For John, BLUF: I think these are ideas (at the article) that Congress should look at. Nothing to see here; just move along.
From The Brookings Institution, by Mr Eric Rosand, 4 January 2019.
Here is the lede plus two:
Democrats taking control of the U.S. House today with the start of the 116th Congress have a long and growing list of policy (as well as investigative) priorities. Included on it should be the development of an appropriate national framework for preventing extremist violence of any type in the United States, whether committed by a white supremacist, a neo-Nazi, or someone inspired by ISIS or al-Qaida propaganda. The Trump administration ignored the request from the 115th Congress to submit such a framework by June 2018 and has cut funding for locally-led prevention efforts. The new Congress should act.His five ides make some sense, but I am not sure they will work here as well as they work in Canada. Remember, Canada doesn't have a First Ameendment.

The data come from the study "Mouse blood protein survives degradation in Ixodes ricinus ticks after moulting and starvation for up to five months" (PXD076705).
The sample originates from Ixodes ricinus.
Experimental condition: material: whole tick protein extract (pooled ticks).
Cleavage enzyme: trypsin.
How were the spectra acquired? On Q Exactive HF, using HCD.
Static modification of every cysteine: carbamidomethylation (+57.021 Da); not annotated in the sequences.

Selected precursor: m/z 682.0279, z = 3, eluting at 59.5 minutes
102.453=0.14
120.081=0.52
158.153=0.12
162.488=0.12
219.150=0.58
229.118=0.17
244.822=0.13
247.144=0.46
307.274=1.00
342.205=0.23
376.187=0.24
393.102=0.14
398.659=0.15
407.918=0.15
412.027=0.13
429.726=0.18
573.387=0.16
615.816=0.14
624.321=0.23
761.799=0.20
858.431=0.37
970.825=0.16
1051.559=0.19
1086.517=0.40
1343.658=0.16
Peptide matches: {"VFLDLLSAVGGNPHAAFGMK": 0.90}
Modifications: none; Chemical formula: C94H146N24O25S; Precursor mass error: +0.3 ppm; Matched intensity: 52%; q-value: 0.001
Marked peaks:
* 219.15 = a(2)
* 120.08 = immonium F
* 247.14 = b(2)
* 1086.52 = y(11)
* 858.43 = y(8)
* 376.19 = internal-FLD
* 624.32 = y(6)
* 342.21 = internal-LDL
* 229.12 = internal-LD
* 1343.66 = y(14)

Plenty has been written about the shortcomings in the United States in this area. The focus is typically on the unhelpfully labelled “CVE” (countering violent extremism) efforts in this country, which lag behind those of most U.S. allies. Some place the blame on the executive branch; some argue for more leadership and solutions from civil society and other non-governmental organizations; some simply say CVE doesn’t work.
Yet few point to the absence of any bipartisan congressional leadership on this topic. That dereliction of duty has been striking, particularly given the steady rise in anti-Semitic incidents, hate crimes, and far-right extremist attacks. The 115th Congress passed legislation and appropriated funds ($10 million) to the U.S. Institute of Peace to develop a comprehensive plan to prevent violent extremism in Africa and the Middle East. But what about violent extremism at home?
Regards — Cliff